How is the government estimating India’s paper currency requirement?

As the government goes about printing new currency notes to replace the invalidated 500/1000 rupee notes, one wonders how this is being done. On one hand, the Reserve Bank of India (RBI) claims that there is “enough” currency in the system. On the other hand, government spokespersons claim that not all currency notes would be replenished because they expect people to adopt cashless payment modes. Several other commentators have pointed out that if the value of all currency notes withdrawn from the economy are to be replenished, it would take a minimum of six months given the capacity of the currency printing presses.

All of the above cannot be true at the same time. The starting point for any discussion on the time required to replenish currency notes has to be an estimate of how much of the Rs.15 lakh crore is going to be put back in the economy in cash. A few different theories are floating around. Many of these theories are in fact just arguments crafted to help see the government through another day (or evening of prime time news), and not the result of any robust research. Most figures put out by the government have crumbled when exposed to sunlight. The magnanimous estimates of the proportion of currency notes being held illegally (unaccounted cash savings) have proven to be false, with the mountain the deposits landing up with the banking system in the last forty-odd days. The estimates of counterfeit currency too, seem to have fallen by the wayside. The latest I heard was that the Ministry of Finance suspected the RBI’s ‘bank deposits since 8th November’ to be wrong. Well then…

One prominent theory seems to be that the government can just print lesser cash since a lot of cash was held in mattresses and not really required in the economy, right? This is theoretically plausible, but only in a world where there is reasonably accurate information on what that proportion of cash is. As with much else related to demonetisation, it is quite apparent that the RBI and the government have no clue if the idle savings in cash is 5% or 35%.

First of all though, it is inaccurate to term these savings ‘idle’, since for those who store away cash, these deposits serve very specific purposes. For instance, the oft-quoted case of the wife who keeps deposits away from the prying eyes of an alcoholic husband, or vice versa. People who like to feel secure (like my parents do) about having some cash kept away for times of need, or when there is a sudden urge to splurge on something the monthly budget doesn’t allow for. There are probably a whole host of social and cultural reasons behind why money was saved in this manner – but quite obviously in India, that is the norm. Yes, these monies are less productive than they would be in bank accounts, but that transition cannot be rushed through, let alone be forced on people.

Before we destroy that stock of money by eroding confidence in the currency as a whole, did anyone look into what impact it would have on the ‘confidence’ of, say, a poor woman who is used to saving money for a rainy day? What would it mean to know that her emergency stockpile no longer exists? What about health emergencies, which can be devastating for those who have no means to access insurance or bank deposits? In the absence of any specific intelligence on how much cash would be enough to restore the economy to its earlier normal state, the government will obviously do what it is doing now – which is to release money as they print it and watch for cues on the ground.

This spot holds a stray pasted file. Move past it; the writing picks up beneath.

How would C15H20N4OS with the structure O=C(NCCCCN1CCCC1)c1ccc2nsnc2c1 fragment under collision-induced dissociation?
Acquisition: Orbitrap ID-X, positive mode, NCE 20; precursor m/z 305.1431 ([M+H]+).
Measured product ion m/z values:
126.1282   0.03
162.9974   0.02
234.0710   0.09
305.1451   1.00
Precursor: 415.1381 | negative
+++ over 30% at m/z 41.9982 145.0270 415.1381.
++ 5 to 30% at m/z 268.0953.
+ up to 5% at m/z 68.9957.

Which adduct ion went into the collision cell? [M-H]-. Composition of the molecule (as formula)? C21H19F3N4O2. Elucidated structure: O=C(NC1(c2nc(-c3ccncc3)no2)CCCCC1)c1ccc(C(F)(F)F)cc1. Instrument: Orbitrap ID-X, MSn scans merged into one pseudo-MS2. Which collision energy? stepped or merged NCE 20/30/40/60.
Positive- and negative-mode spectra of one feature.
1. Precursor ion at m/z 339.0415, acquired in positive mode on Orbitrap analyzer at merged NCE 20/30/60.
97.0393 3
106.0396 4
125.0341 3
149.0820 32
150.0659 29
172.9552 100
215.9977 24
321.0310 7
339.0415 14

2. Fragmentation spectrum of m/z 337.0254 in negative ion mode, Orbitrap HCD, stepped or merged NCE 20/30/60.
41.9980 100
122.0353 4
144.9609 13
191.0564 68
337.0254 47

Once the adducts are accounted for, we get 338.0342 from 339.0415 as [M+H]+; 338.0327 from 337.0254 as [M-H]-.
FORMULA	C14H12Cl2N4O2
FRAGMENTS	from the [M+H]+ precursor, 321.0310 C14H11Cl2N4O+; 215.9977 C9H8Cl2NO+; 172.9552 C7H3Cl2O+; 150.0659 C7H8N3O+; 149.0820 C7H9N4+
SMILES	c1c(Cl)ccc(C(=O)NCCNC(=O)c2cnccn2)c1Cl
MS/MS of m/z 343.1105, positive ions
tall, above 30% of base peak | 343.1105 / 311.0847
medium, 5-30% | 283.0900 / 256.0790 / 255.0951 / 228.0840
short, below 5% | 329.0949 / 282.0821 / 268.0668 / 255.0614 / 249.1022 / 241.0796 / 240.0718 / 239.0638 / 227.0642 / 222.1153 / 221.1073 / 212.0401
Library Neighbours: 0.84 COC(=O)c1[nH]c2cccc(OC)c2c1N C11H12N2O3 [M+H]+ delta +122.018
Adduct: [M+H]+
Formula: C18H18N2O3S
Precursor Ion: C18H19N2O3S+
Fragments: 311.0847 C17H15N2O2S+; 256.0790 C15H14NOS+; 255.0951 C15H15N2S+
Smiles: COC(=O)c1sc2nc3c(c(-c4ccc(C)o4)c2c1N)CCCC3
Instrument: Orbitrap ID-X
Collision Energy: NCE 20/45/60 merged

The other factor is the pattern of distribution of this household saving, and the manner in which that might change, say, next year. Consider this thought experiment, where a million families have hoarded about 50% of their monies in mattresses and never used them. Another million families have no such reserves. If in this country of two million families, the government decides to reduce the supply of currency notes by say 20%, it will not impact the former group, but will have harsh negative consequences on the latter group.

Another frequently mentioned theory, currently finding favour with assorted government spokespersons, is that as more people go cashless, the need for paper currency will go down and so the government just will not have to print as many currency notes as before. But by how much? I am not sure anyone has a clue. Those who are using cashless transaction options out of compulsion now may revert back to using cash.

In the midst of all this, the RBI has other urgent priorities too that cannot be ignored. When the Prime Minister decides to go speak at a public meeting some place, the RBI would have no factor that into their plans to ensure there is adequate supply of cash there. Just so there aren’t any unexpected protests which might result in the speaker having to cancel or alternately, address people through a mobile phone, perched away somewhere in safety. As the RBI does all of this, and goes about the unfinished task of reconfiguring ATMs and importing paper to print currency notes, they are fervently hoping they wouldn’t have to replenish currency notes to the same extent as before. I am not sure we can run on hope alone.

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